I’ll stand
With arms high and heart abandoned
In awe of the one who gave it all
I’ll stand
My soul Lord to you surrendered
All I am is yours

Safe to say they are returning home having been rebuilt by God and His gift of community.

Follow my blog with Bloglovin

From Letters with Candy: An Excerpt

Several years ago on a trip to DC I had the privilege of reconnecting with a childhood friend. We talked for hours, and he was even funnier than I remembered. In so many ways, our stories are the same: we grew up in the same neighborhoods, walked the same school hallways, we shared friends and teachers; we both went away to school and found our way to marriage and family and fulfilling work. And in so many ways our stories are different. To know someone you have to listen to their stories, and I’m grateful to still be listening to Brett as he weaves together the strands of this story about family.

re:create recess #4: Brett West

I was nearly 30 years old when I learned I was part Mexican. For years, I was the tan kid with the sun-bleached hair elbowing my parents in the ribs about being switched at birth. You see, the first photos of me portrayed a chubby infant with dark hair and eyes. “I’m so clearly a Mexican baby. Unless …unless these pictures are of some other baby,” I’d tease.

But here I was nearing 30, having accomplished next to nothing of all the things someone in their 20’s is supposed to own in the realm of experience. I hadn’t reached upper management, nor even middle management. I’d not yet scratched the surface on world domination. The foundation of a rock star career was built, but had no wheels or wings – had never even left the hangar. I’d spent years reading and writing material so other people could look wiser and more confident than they already were.

But I’d at least accomplished Mexican-ness.

How? Well, that’s a good question, and I’m glad you asked. I’m adopted. My sister is adopted. There was always the possibility that we might be something other than the White Anglo Saxon Protestant progeny we were raised to be. And with my proficiency in wild emotion, which was – and often still is – so foreign to my parents and the way we were raised, certainly it made better sense that perhaps I was the apple from a tree in another orchard.

My birthmother’s name was Candy. She’d spent years and years trying to find me. And she made contact during the spring of 1999. It was a time when I’d spent the three previous years not speaking much with my parents, and not seeing them at all, resulting from my coming out as gay. Now the mythical creature from the past we’d always known of, but had never known, was in our present.

She assured me she wasn’t looking for her long-lost son, or even a spare kidney. Ah, we share a sense of humor. Her reason for finding me came from a sense of responsibility. She yearned to be convinced without a shadow of doubt that the advice had been sound that she’d received and had taken as an unwed teenaged girl with a biscuit in the oven in the early months of 1969. In her words, she’d lived her life wondering everyday if she’d done the right thing.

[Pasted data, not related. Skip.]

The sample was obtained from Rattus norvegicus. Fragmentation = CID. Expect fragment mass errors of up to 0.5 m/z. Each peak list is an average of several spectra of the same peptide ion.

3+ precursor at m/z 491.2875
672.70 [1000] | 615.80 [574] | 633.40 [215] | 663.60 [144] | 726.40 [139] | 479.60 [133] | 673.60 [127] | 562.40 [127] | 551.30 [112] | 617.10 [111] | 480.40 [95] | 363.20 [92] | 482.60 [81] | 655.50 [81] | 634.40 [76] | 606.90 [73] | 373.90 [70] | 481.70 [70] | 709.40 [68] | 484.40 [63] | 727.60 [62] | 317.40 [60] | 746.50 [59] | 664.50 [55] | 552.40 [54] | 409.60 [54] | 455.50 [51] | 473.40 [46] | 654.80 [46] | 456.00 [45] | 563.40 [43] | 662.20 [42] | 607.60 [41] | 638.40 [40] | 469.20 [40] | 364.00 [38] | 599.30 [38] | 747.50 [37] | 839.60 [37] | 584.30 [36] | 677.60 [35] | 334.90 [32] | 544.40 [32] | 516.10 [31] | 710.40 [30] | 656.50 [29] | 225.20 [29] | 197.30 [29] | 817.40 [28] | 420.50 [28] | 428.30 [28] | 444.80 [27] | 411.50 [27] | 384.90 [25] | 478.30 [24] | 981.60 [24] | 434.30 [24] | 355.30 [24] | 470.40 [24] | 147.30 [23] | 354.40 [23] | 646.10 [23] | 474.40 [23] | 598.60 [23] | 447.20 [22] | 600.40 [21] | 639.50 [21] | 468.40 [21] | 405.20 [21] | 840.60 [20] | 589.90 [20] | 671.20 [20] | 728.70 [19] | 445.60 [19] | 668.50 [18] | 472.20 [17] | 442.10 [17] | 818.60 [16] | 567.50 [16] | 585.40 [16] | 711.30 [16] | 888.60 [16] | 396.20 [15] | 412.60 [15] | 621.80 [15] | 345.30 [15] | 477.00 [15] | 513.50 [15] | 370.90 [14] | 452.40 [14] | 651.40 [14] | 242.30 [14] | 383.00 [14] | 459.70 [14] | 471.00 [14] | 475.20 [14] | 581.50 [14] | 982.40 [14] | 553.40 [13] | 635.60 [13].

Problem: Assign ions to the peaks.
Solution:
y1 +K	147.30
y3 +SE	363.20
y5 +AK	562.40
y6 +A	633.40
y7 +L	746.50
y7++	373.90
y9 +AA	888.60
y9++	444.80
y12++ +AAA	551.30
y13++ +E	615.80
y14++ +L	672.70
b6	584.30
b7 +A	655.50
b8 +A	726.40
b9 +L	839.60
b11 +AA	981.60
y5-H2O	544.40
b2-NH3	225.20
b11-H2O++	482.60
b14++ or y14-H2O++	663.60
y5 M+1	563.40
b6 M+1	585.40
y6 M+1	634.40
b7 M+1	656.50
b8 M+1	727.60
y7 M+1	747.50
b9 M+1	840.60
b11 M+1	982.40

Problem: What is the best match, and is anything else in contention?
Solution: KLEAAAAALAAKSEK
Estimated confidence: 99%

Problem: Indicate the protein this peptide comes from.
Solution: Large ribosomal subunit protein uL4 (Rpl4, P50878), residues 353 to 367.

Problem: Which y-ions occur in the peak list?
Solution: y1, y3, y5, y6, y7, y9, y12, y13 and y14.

Being reached out of the blue had a profound effect on my sense of anonymity, and even incited a little paranoia. Had I met her before? Was the woman I’d recently met at the dog park who insisted on talking with me actually this person from another world trying for face time with me? Was a reality TV production crew suddenly going to ambush me on my way home from work to ask how it feels to be found?

And it also had a profound effect on my parents who felt betrayed that my genealogical past could somehow break the steel door on vaulted information.

But I could not imagine having to live with such a question, such a heaviness in my soul without more than a prayer for the answer. So, I accepted her invitation, and we began writing letters.

After assuring her that she’d made an excellent life decision for me worthy of no regrets, we waded slowly into a friendship. The mythical biomom – birth mother for the politically correct – was perfectly lovely. And not unlike me, her relationship with her parents had its challenges. We talked about her false starts in life, that it had taken her a long time to grow comfortable in her own skin to make wise decisions. After being a mediocre student, and failing at relationships, she’d taken root back in her home town, had become a teacher and school administrator of some acclaim at the school where she’d merely been a passing student. She had even fallen in love, was married and had kids. She’d learned to love her parents and overlook their expectations in contrast with her perceived shortcomings. In fact, she simply loved and accepted her parents in a manner that suggested to me she understood the fault may never have been with her, but with them. She loved them like one loves one’s child – without conditions. And it was a love she was capable of, that perhaps they were not.